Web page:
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Bacterial STIs
P63 Treatment of pelvic inflammatory disease using short-course azithromycin
  1. L Cunningham1,
  2. A Murray1,
  3. P J Horner2
  1. 1University Hospitals Bristol NHS Foundation Trust, Bristol, UK
  2. 2University Hospitals Bristol NHS Foundation Trust/University of Bristol, Bristol, UK

Abstract

Background In our centre, a novel 5-day regimen of azithromycin (1 g stat then 500 mg daily for 4 days with or without metronidazole and/or ceftriaxone) is used and has been approved regionally. This is administered as an alternative regimen in selected cases of pelvic inflammatory disease (PID), usually those with milder symptoms and signs.

Aims and Objectives We assessed the use and efficacy of short course azithromycin in PID. We also assessed follow-up rates and adherence for all cases of PID.

Methods Retrospective case note review of 129 female patients coded as PID during the period 1 July to 31 December 2011. Data were collected and transferred to Excel for analysis.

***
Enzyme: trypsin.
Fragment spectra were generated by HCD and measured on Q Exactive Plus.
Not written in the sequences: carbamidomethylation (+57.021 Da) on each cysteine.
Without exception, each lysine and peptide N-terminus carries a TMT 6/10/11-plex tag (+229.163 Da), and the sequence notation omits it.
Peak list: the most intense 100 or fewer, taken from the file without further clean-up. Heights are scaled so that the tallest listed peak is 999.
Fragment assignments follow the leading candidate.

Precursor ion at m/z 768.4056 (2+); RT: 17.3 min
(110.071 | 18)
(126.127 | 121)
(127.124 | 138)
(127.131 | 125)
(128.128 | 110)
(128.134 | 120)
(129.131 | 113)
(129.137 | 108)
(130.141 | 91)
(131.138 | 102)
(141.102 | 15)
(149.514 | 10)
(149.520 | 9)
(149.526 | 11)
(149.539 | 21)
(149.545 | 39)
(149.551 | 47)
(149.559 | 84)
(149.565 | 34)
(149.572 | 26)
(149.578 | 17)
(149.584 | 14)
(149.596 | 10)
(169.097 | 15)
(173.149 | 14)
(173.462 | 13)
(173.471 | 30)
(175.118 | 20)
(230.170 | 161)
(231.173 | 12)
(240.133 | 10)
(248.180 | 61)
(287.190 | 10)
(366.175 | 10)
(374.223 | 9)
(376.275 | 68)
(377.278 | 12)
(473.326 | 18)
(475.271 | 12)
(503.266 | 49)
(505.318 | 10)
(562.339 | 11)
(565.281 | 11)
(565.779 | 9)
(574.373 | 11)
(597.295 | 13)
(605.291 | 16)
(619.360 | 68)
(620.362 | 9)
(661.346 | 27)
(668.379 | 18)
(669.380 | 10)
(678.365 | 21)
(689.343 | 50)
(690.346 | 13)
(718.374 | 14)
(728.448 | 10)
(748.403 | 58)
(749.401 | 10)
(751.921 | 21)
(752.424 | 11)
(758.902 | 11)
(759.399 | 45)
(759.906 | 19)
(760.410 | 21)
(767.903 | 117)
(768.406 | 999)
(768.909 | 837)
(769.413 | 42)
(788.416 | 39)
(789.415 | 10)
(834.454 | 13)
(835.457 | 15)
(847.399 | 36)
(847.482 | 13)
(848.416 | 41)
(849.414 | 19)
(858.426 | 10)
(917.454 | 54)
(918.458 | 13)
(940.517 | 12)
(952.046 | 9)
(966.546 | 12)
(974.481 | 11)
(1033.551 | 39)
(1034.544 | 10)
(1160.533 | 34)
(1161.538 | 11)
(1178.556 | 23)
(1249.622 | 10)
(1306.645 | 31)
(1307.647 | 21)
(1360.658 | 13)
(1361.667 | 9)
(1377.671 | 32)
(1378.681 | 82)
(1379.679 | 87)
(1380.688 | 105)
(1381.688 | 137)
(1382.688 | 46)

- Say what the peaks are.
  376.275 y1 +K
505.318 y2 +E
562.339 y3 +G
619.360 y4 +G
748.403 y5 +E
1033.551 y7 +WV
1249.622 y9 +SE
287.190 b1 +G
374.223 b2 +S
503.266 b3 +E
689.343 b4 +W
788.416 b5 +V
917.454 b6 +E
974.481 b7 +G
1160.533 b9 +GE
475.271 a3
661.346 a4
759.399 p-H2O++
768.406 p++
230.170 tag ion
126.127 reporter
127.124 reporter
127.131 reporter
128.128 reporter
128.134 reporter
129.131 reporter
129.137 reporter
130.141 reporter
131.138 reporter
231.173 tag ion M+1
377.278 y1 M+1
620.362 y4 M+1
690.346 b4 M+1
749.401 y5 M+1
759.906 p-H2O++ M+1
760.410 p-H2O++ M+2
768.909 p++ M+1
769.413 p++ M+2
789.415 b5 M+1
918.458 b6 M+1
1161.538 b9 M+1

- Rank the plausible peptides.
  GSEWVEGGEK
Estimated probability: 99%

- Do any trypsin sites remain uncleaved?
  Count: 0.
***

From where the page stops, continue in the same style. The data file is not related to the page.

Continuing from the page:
Results 109/129 (84.5%) of women were diagnosed with PID based on symptoms and signs as described in the BASHH PID guideline. Chlamydia was subsequently diagnosed in 10/108 (9.3%) and gonorrhoea in 5/108 (4.6%). Chlamydia antibody titres of >1 in 256 were found in 20/65 (30.8%) of patients. Taking into account missing data, 39/51 (76.5%) patients completed the antibiotic course and 64/78 (82%) reported full or partial resolution of symptoms. 14/85 (16.5%) required further PID treatment, eight of whom had sexual intercourse with an untreated partner (see abstract P63 table 1).

Abstract P63 Table 1

Antibiotic regime for PID treatment and response

Discussion In this study, 32/109 (29.4%) women were treated for PID with azithromycin either in combination or alone. Overall, the majority of women completed treatment and reported a full or partial improvement in symptoms. Follow-up rates were good but documentation was inadequate. Comparisons between regimens are limited due to missing data. Further work will look at novel follow-up methods such as routine telephone contact as well as standardisation of follow-up documentation.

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